The pivotal importance of infrastructure

Public and private investments in vital infrastructure are creating a platform for increased investment into the Northern Cape.

The Sishen circle has been widened. Credit: SANRAL

Investments have been flowing steadily into the Northern Cape as mining and renewable energy projects pique the interest of domestic and international companies. To maintain and accelerate that flow, national, provincial and local government is pouring resources into constructing new infrastructure.

This includes digital infrastructure. The Northern Cape Provincial Government has been actively pursuing a digital strategy to expand access to the Internet. Examples of successful rollouts include free WiFi hotspots at all youth centres and 91% penetration of connectivity at the province’s health facilities. Private companies are doing their bit too, as telecoms operators Vodacom and MTN redouble their efforts to extend the range and quality of their signals across South Africa’s biggest province. More details appear in the ICT overview of the 2024/25 edition of Northern Cape Business, the annual guide to business and investment in the province.

The decision by Colossal Concrete Products to bring the precast concrete factory in De Aar back to life is a significant boost for infrastructure in the province. As the company’s Chief Executive Officer (CEO), Gwen Mahuma-Madida, said at the ribbon-cutting in October 2023, “Africa is rich in natural resources, but much-needed growth and progress are often hampered by lack of finance and the required infrastructure. Colossal Concrete Products understands the pivotal importance of infrastructure development and the impact that this has on the economic development of any country.”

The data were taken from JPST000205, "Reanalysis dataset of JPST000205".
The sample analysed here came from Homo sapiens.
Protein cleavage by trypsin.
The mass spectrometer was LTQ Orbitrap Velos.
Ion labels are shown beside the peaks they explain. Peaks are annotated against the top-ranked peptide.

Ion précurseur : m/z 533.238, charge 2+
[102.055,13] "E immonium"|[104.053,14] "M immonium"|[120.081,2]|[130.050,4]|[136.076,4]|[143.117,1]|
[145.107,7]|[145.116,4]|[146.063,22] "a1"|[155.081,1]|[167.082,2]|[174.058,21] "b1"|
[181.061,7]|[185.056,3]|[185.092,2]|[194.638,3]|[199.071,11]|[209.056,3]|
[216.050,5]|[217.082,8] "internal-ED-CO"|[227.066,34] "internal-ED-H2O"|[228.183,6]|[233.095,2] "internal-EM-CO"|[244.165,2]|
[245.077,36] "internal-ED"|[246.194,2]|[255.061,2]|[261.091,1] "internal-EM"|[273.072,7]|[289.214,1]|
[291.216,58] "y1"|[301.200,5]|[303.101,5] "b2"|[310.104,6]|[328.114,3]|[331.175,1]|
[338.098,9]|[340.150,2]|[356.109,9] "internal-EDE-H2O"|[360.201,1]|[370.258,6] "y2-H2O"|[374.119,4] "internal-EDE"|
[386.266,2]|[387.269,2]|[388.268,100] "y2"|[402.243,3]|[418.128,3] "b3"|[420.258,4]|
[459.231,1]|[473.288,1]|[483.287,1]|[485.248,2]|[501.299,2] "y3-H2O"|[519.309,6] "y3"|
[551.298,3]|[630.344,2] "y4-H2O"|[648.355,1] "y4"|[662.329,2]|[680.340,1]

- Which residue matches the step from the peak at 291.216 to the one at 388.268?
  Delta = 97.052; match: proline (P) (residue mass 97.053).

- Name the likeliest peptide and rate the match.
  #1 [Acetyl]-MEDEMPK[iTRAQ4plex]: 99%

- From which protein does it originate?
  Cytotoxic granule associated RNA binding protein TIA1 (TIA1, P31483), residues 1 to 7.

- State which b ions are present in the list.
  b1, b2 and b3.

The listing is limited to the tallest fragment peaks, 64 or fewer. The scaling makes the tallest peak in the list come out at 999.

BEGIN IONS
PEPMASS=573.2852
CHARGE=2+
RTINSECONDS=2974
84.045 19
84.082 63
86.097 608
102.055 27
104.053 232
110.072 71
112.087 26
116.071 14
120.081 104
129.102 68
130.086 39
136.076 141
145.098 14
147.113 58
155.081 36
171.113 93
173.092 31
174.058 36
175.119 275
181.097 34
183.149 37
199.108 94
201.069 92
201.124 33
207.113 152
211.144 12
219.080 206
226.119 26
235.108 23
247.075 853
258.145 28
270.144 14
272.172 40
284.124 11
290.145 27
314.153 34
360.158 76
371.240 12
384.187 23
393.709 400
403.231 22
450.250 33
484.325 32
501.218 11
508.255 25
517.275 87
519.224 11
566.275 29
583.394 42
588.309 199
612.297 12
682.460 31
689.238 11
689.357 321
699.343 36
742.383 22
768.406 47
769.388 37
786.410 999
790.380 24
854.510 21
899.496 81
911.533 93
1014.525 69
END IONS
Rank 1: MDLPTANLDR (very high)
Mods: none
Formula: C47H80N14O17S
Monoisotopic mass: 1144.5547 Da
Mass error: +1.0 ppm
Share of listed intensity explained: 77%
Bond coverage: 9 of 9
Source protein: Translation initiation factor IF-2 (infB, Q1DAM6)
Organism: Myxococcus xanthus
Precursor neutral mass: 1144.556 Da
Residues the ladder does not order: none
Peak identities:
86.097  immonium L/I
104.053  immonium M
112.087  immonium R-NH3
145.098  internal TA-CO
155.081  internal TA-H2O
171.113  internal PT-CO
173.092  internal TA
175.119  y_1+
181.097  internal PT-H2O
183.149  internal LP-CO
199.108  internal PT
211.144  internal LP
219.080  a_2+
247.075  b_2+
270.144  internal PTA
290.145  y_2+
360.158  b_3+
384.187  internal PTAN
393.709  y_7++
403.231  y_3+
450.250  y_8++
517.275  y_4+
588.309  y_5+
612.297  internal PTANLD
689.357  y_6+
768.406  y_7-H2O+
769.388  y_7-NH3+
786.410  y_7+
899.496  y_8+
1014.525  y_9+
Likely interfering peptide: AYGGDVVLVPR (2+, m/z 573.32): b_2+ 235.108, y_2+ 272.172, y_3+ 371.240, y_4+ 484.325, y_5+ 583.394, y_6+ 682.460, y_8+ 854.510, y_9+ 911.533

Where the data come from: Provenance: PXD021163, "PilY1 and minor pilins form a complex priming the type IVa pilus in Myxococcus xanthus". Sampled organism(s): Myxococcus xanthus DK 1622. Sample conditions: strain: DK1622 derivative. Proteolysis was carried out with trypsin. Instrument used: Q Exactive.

With a brief from Transnet Freight Rail to make railway sleepers, Colossal Concrete Products will also be looking to expand into the renewable energy sector (wind towers) and the construction sector more broadly.

Colossal Concrete Products is making precast concrete at De Aar. Credit: Colossal Concrete Products

Presenting the provincial budget in 2024, Finance MEC Abraham Vosloo allocated R20-billion to health and R25-billion to education in a budget of R68-billion. These social services are the main responsibility of this level of government. Provincial priorities are health facilities, schools, roads, housing, energy, water and sanitation. As Northern Cape Premier Dr Zamani Saul says, “Infrastructure investment is the backbone of a thriving economy.”

Two public infrastructure property projects that will be tackled in 2024 are a R30-million renovation of Mayibuye Centre and a R10-million upgrade for the AR Abbass stadium in Kimberley.

Municipalities can receive help in rolling out infrastructure through the Municipal Infrastructure Grant (MIG) programme. A Public Infrastructure Unit Cost Guideline has been developed by the Municipal Infrastructure Support Agent (MISA) to help municipalities control expenditure of MIG money.

Special Economic Zones

One of the most important types of infrastructure in the Northern Cape is Special Economic Zones. Generous incentives and rebates make investing in these SEZs attractive, as does the spinoff effect achieved from the clustering of companies in related fields.

The Northern Cape Department of Economic Development and Tourism (DEDaT) has supplied articles for the 2024/25 edition of Northern Cape Business, highlighting the special focus of each of the Namakwa Special Economic Zone (with Vedanta Zinc International as the core tenant), the Upington Industrial Park, the Kathu Industrial Park, the De Aar Logistics Hub and the Boegoebaai Special Economic Zone, Deepwater Port and Green Hydrogen Cluster.

The Northern Cape, as a dry province that relies heavily on agriculture, has adopted a Northern Cape Climate Change Adaptation Response Strategy. This allows for a framework to tackle climate change issues. Floods, droughts and fires are becoming more frequent and more severe; planning can at least mitigate the negative outcomes to some extent.